Considering those preceding events—but above all the country’s profound historical divisions, particularly between its western and eastern regions—the rebellion in the southeast was not surprising. Nor were its protests against the unconstitutional way (in effect, a coup) that the new government had come to power; the southeast’s sudden loss of effective political representation in the capital; and the real prospect of official discrimination. But by declaring an “anti-terrorist operation” against the new protesters, Kiev signaled its intention to “destroy” them, not negotiate.
On May 2, in this incendiary atmosphere, a horrific event occurred in the southern city of Odessa, awakening memories of Nazi German extermination squads in Ukraine and other Soviet republics during World War II. An organized pro-Kiev mob chased protesters into a building, set it on fire and tried to block the exits. Some forty people, perhaps many more, perished in the flames or were murdered as they fled the inferno.
Members of the infamous Right Sector, a far-right paramilitary organization ideologically aligned with the ultranationalist Svoboda party—itself a constituent part of Kiev’s coalition government—led the mob. Both are frequently characterized by knowledgeable observers as “neofascist” movements. Kiev alleged that the victims had themselves accidentally started the fire, but eyewitnesses, television footage and social-media videos told the true story, as they have about subsequent atrocities.
Instead of interpreting the Odessa massacre as an imperative for restraint, Kiev intensified its “anti-terrorist operation.” Since May, the regime has sent a growing number of armored personnel carriers, tanks, artillery, helicopter gunships and warplanes to southeastern cities. When its regular military units and local police forces turned out to be less than effective, willing or loyal, Kiev hastily mobilized Right Sector and other radical nationalist militias responsible for much of the violence at Maidan into a National Guard to accompany regular detachments. Zealous, barely trained, and drawn mostly from the central and western regions, Kiev’s new recruits have escalated the ethnic warfare and killing of innocent civilians.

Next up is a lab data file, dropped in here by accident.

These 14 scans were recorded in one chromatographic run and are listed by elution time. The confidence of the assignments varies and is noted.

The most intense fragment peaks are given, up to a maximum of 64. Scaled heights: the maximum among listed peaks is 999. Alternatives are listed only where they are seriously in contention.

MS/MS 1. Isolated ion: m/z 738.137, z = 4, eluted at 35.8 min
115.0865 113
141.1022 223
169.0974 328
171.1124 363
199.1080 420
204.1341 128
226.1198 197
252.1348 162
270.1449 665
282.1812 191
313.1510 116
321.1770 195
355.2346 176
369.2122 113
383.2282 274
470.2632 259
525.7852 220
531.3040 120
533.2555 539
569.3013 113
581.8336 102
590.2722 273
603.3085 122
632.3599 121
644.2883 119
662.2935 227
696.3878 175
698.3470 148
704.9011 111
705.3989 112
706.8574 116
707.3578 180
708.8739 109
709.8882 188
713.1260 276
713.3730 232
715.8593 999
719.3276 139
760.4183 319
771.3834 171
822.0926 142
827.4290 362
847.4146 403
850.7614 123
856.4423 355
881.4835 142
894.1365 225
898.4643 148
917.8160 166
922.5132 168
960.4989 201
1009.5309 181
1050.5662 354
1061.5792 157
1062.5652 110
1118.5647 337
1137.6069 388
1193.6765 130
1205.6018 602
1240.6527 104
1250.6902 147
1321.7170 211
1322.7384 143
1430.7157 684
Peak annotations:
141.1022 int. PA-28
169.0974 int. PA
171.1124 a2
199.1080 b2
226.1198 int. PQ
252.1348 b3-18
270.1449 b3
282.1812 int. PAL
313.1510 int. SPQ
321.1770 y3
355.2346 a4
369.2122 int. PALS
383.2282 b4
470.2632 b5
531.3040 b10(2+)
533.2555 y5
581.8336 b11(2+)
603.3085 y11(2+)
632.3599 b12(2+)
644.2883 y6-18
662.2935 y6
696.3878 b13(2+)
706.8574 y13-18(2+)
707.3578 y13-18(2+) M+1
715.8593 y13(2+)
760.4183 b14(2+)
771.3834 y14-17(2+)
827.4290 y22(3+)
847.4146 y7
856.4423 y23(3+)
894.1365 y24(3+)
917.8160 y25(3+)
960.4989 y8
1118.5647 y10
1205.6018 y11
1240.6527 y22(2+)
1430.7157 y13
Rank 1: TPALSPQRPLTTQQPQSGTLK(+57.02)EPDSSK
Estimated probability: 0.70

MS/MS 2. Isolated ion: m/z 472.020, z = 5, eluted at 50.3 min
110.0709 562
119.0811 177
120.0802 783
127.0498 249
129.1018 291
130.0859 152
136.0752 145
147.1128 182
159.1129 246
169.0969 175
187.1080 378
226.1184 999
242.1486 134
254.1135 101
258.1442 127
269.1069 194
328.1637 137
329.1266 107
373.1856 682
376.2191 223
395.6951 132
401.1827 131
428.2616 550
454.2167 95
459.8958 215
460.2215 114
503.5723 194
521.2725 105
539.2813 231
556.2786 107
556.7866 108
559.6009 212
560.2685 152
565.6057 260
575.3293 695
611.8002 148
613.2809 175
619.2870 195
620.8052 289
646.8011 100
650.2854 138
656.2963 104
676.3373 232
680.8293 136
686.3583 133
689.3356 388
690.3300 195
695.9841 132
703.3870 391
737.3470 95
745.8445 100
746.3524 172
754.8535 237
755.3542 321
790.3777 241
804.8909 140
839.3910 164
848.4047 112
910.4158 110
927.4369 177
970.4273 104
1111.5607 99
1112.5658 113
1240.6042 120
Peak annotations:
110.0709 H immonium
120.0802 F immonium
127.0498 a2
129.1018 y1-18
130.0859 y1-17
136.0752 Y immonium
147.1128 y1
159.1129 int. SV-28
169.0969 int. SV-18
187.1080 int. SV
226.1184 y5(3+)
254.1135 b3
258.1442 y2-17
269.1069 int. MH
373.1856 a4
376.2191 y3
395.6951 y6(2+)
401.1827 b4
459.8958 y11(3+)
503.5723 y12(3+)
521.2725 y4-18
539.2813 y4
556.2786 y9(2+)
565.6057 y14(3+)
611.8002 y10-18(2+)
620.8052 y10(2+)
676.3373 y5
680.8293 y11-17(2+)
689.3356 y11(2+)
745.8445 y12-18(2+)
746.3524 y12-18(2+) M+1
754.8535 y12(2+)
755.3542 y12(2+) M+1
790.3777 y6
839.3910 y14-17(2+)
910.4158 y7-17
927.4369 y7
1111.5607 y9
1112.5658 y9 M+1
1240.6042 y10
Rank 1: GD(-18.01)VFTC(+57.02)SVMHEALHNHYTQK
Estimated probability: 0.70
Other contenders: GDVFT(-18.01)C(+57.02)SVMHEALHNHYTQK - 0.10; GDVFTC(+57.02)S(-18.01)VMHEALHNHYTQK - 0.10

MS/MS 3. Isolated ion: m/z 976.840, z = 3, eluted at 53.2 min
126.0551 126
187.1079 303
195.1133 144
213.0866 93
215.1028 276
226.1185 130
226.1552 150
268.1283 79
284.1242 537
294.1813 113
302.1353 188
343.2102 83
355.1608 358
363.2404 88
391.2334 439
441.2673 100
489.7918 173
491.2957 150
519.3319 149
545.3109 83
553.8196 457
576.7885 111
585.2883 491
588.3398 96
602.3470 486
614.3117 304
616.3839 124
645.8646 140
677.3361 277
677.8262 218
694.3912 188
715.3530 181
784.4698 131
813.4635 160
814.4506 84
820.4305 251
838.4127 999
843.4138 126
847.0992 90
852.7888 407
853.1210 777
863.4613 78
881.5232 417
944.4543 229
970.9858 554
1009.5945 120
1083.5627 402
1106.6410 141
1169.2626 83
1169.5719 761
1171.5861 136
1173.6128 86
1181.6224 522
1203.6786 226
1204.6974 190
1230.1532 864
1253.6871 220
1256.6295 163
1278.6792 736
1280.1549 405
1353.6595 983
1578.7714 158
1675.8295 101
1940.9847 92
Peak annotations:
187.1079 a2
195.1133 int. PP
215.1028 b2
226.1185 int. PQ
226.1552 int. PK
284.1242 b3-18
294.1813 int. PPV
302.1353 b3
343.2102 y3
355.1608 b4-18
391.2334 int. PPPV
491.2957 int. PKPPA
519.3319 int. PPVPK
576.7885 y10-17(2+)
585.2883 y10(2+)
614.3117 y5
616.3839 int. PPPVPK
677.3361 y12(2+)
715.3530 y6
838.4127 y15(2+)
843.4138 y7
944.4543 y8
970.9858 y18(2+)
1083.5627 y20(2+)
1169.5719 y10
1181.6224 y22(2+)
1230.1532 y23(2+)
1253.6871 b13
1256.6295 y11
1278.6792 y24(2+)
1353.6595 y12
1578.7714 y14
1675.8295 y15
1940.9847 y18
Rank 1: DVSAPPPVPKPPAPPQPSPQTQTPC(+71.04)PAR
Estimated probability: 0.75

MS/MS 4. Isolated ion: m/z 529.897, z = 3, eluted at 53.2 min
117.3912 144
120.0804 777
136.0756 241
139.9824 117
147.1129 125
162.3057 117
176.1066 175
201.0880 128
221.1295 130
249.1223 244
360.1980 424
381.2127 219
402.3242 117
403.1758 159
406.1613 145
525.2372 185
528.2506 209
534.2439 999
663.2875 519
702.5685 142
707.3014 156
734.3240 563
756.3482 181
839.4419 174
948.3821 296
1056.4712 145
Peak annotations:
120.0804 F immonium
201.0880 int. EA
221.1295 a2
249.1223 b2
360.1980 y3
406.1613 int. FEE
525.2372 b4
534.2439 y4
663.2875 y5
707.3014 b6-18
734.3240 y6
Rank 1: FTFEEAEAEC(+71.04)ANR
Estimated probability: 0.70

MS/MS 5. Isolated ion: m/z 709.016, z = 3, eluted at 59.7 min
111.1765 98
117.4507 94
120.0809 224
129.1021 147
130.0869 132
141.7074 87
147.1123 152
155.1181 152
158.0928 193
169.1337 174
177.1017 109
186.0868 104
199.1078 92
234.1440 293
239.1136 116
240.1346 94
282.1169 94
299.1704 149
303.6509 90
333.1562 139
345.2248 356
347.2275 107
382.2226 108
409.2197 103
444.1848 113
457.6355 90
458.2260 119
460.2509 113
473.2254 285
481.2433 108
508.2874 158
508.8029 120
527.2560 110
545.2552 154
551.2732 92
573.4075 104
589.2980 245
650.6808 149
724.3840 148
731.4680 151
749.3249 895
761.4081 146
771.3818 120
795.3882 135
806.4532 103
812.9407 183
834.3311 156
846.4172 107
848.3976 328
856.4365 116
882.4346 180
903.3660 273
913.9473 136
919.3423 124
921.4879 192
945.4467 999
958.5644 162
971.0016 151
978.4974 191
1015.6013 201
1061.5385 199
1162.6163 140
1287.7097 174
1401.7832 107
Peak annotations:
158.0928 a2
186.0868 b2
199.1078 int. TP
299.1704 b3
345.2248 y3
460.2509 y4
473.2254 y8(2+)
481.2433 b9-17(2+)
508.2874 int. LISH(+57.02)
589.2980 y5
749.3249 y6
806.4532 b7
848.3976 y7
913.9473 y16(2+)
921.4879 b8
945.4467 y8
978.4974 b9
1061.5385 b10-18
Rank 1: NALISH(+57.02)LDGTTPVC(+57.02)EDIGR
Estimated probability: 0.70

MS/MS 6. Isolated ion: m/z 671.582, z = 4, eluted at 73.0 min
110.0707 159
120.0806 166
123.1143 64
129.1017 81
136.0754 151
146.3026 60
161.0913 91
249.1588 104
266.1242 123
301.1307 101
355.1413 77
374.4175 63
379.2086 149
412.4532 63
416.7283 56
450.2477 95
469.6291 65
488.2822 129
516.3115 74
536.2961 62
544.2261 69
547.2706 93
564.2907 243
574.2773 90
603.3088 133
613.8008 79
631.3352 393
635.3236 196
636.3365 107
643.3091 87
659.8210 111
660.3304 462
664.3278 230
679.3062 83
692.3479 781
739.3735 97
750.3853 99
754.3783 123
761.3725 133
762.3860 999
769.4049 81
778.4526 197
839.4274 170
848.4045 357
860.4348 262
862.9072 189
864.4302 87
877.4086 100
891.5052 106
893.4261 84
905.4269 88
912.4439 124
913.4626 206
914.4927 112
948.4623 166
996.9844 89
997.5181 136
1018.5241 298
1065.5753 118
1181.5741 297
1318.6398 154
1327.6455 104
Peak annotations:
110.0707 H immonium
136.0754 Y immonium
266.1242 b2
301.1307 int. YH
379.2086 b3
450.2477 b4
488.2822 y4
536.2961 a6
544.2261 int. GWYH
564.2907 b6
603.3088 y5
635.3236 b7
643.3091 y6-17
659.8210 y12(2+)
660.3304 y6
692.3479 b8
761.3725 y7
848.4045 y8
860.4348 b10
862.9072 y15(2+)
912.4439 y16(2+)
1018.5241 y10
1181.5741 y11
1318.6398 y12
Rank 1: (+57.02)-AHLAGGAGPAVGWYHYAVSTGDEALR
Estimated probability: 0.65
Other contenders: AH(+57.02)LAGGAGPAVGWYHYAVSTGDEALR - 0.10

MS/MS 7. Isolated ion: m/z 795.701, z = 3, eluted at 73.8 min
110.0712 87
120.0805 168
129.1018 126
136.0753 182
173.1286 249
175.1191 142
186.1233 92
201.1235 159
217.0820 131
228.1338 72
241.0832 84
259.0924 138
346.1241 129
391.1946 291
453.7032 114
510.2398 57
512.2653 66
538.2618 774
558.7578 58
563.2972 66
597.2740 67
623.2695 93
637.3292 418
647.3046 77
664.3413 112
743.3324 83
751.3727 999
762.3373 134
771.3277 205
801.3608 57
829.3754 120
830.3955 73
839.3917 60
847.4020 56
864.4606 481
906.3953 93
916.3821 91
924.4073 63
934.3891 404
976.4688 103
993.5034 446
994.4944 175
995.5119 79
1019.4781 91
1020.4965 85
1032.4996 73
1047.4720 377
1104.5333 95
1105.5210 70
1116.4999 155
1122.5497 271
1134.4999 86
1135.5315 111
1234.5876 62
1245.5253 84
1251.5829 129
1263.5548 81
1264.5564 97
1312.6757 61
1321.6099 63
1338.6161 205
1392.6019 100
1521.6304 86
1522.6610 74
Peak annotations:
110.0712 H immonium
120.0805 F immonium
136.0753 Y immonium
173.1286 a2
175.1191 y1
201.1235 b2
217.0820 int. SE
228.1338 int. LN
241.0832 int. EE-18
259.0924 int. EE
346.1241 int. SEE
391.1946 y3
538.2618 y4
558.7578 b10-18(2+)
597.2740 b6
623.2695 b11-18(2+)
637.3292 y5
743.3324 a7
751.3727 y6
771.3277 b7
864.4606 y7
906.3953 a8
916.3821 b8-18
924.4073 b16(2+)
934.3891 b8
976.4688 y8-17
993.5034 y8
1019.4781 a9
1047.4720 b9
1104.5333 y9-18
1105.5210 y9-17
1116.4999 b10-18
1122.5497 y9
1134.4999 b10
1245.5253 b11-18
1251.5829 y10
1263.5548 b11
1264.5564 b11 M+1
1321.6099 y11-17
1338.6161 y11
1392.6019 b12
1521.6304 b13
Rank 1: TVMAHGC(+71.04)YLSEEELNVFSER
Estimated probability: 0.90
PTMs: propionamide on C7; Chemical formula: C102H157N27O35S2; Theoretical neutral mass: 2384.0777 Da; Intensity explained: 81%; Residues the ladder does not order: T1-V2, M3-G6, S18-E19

Initially, the “anti-terrorist” campaign was limited primarily to rebel checkpoints on the outskirts of cities. Since May, however, Kiev has repeatedly carried out artillery and air attacks on city centers. More and more urban areas, neighboring towns, and even villages now look and sound like agonized war zones. Conflicting information makes it impossible to estimate the number of dead and wounded noncombatants, but Kiev’s figure of nearly 2,000 is almost certainly too low. The number continues to grow due also to Kiev’s blockade of cities where essential medicines, food, water, fuel and electricity are scarce. The result is an emerging humanitarian catastrophe.